The cost of multiplying a chain of matrices can vary significantly (e.g., by 1-2 orders of magnitude in real problems) depending on the order in which the multiplication steps are applied. The Matrix chain multiplication algorithm applied here (described in Introduction to Algorithms, 3rd Edition by Cormen et al.) finds the optimal multiplication sequence.
With Julia, it is easy to allow for specialization on the matrix types.
For example, the types given in the ArrayFire.jl package or matrices of matrices (block matrices) should work, too. To be clear, the
*(x, y) that applies to a specific types of
y is automatically used with Julia's multiple-dispatch system after the operation order is optimized.
Installing this Package
Since this package is not registered, you must install it by cloning. To add this package, use:
Using this Package
The only function most users should need is
added to the scope by writing:
using MatrixChainMultiply using BenchmarkTools a = rand(1000,1000) b = rand(1000,100) c = rand(100, 500) d = rand(500) @benchmark result1 = matrixchainmultiply(a,b,c,d) @benchmark result2 = *(a,b,c,d)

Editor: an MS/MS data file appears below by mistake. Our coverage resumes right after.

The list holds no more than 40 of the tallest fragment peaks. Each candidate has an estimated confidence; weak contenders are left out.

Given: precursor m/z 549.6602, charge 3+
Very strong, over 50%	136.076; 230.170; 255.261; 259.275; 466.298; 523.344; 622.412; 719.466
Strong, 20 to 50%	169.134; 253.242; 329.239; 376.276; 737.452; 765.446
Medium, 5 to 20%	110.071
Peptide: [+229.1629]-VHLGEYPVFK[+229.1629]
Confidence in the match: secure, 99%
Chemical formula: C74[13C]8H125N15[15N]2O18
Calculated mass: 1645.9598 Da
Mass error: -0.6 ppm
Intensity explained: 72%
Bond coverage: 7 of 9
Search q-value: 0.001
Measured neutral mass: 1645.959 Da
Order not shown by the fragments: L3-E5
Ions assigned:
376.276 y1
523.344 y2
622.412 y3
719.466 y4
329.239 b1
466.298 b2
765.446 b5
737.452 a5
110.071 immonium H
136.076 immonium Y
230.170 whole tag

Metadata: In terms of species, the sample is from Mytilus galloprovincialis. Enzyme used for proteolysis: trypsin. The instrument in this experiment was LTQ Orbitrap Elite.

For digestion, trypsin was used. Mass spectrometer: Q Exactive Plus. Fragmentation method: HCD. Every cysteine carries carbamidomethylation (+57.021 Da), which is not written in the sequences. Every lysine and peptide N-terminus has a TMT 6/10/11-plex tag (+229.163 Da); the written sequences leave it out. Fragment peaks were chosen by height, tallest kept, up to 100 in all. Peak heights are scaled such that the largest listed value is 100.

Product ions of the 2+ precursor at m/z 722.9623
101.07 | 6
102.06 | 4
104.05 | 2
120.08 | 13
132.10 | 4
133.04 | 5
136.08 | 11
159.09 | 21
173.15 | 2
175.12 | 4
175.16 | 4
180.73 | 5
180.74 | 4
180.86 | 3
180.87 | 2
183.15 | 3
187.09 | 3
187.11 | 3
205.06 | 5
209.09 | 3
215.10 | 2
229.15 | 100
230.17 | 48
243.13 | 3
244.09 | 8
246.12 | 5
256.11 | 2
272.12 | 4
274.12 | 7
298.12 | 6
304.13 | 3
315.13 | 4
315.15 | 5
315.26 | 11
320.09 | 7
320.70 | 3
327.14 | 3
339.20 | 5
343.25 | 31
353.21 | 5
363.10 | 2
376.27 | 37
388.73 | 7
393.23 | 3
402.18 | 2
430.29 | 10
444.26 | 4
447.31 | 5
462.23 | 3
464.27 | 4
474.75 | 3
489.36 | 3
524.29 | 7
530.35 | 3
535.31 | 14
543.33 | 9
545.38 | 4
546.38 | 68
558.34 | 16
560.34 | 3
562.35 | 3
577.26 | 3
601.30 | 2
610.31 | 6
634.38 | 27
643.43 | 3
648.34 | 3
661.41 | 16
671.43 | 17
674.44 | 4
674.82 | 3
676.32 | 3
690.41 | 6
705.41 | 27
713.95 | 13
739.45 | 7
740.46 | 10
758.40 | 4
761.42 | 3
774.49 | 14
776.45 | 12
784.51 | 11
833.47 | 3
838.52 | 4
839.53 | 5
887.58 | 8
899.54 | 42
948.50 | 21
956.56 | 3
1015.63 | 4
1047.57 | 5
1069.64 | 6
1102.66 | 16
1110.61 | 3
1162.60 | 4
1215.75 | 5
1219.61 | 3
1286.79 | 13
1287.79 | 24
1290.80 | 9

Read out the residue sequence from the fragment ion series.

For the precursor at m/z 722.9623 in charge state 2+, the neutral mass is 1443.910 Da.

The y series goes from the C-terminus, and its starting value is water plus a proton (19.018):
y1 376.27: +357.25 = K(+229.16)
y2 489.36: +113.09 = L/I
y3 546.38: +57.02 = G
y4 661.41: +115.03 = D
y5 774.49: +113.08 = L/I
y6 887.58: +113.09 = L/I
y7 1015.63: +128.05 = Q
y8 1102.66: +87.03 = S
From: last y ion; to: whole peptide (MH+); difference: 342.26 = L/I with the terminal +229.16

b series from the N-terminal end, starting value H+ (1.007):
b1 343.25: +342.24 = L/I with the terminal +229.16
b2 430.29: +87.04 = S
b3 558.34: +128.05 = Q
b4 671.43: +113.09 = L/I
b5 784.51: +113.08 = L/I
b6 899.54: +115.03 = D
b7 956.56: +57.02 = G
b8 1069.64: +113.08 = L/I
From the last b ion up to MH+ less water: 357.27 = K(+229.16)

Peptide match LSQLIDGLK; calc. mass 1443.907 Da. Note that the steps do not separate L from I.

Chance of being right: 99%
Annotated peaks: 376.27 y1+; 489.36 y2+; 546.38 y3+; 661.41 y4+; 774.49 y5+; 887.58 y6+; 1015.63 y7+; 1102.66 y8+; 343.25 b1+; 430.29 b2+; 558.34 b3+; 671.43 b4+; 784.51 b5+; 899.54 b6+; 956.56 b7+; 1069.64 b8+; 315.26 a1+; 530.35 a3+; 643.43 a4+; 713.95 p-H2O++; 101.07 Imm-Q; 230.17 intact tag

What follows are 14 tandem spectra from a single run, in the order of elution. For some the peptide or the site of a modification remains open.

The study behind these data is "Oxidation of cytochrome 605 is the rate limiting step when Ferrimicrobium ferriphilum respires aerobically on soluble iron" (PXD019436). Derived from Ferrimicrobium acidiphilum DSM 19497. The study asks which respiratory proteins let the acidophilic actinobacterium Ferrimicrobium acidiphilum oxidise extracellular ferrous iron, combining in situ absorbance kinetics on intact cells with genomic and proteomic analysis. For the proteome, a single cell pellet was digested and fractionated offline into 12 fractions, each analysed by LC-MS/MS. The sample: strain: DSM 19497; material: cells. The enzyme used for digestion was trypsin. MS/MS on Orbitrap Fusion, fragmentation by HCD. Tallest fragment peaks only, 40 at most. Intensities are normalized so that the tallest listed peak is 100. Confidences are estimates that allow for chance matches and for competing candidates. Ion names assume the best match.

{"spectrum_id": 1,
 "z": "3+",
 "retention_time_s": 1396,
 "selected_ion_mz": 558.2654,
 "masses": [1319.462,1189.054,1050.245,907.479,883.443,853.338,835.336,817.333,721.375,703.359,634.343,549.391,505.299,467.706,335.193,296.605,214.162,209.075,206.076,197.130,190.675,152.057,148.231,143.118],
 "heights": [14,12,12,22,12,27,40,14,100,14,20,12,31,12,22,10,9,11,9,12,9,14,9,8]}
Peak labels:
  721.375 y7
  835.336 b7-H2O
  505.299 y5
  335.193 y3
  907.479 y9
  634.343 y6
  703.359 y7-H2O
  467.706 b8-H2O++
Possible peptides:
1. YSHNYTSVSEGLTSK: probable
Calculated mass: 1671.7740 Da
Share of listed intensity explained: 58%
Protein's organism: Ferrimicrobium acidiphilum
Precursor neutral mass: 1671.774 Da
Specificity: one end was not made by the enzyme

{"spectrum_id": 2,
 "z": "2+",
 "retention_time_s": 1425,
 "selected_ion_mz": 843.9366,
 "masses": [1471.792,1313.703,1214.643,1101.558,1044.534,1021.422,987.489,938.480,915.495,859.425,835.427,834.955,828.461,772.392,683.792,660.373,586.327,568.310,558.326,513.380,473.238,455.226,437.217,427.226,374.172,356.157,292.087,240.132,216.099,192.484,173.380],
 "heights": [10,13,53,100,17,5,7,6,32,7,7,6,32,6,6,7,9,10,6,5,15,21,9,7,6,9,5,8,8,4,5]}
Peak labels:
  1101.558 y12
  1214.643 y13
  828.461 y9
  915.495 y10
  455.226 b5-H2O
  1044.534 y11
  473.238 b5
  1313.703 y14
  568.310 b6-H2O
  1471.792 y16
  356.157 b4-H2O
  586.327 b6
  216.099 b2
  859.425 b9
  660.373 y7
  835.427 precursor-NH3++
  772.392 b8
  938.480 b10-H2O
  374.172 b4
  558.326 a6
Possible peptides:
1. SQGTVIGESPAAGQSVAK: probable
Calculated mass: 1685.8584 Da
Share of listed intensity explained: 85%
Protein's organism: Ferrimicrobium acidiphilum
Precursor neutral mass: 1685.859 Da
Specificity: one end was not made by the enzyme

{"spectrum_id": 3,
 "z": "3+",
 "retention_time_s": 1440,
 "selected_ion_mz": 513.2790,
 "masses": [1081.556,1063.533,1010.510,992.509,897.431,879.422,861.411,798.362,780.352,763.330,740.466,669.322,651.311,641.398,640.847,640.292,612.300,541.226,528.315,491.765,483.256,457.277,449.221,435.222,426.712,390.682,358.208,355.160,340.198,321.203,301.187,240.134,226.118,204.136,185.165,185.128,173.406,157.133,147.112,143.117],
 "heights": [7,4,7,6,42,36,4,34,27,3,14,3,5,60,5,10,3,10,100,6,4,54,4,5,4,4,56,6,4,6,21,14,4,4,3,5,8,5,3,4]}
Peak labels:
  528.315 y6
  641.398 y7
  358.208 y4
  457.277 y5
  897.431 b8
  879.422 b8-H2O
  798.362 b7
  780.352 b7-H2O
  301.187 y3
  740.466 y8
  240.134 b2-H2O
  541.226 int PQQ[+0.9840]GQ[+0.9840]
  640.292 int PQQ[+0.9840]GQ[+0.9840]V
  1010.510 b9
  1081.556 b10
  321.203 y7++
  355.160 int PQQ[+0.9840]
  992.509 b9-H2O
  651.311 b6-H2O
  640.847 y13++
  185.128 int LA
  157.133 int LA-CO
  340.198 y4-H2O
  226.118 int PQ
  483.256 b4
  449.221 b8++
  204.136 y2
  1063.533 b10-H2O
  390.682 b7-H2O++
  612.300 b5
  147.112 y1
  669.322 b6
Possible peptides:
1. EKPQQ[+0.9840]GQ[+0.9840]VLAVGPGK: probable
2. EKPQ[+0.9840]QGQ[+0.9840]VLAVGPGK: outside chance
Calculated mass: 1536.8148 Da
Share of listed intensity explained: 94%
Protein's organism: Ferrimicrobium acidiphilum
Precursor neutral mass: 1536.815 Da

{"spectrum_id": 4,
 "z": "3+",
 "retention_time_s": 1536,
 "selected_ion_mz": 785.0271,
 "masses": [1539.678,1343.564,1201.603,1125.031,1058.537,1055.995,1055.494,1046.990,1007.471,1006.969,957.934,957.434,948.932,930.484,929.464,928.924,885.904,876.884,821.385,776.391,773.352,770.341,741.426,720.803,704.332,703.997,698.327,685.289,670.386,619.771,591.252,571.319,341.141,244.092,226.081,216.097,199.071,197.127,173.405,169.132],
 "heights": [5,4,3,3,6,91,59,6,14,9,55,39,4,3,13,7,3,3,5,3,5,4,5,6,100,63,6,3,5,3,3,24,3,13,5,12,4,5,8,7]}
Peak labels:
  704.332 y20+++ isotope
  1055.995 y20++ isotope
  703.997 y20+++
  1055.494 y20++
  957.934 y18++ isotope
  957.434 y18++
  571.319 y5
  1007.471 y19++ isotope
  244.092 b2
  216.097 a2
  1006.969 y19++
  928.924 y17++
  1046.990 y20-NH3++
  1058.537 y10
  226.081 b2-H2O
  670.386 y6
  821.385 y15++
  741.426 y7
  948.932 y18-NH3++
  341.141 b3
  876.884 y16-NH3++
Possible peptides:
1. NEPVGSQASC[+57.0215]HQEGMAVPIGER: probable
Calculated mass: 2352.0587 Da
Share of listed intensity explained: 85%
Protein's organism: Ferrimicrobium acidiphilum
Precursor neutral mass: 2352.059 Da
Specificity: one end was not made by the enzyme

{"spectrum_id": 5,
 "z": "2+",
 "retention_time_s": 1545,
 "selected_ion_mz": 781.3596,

julia> @benchmark result1 = matrixchainmultiply(a,b,c,d) BenchmarkTools.Trial: memory estimate: 18.45 KiB allocs estimate: 42 -------------- minimum time: 265.715 μs (0.00% GC) median time: 299.071 μs (0.00% GC) mean time: 329.042 μs (0.16% GC) maximum time: 4.162 ms (74.04% GC) -------------- samples: 10000 evals/sample: 1 julia> @benchmark result2 = *(a,b,c,d) BenchmarkTools.Trial: memory estimate: 4.59 MiB allocs estimate: 5 -------------- minimum time: 4.178 ms (0.00% GC) median time: 4.765 ms (0.00% GC) mean time: 5.281 ms (8.05% GC) maximum time: 11.310 ms (18.85% GC) -------------- samples: 944 evals/sample: 1
You can see the optimal ordering and the cost of the operation
Note that the optional keyword argument
printout=true prints out the
optimal multiplication order and the number of FLOPS in case you want
to investigate. It is
false by default.
When to use this
It is certainly possible to see speedups of one or two orders of magnitude through the use of the optimal operation order generated here.
If all matrices are the same size, the overhead of the optimization is not worth the (non-existing) benefit.
- Recognize situations that don't need the analysis to eliminate the
overhead (allowing for a more ubiquitous use of
- For repeated uses, given some matrix size sequence (so at run time), produce the function a single time at run time so that the analysis isn't done unnecessarily.
- Faster or more general algorithms (i.e., those that apply to the general tensor problem) are certainly desirable if you would like to add them.
It has come to my attention that another package implementing this is DynMultiply.jl.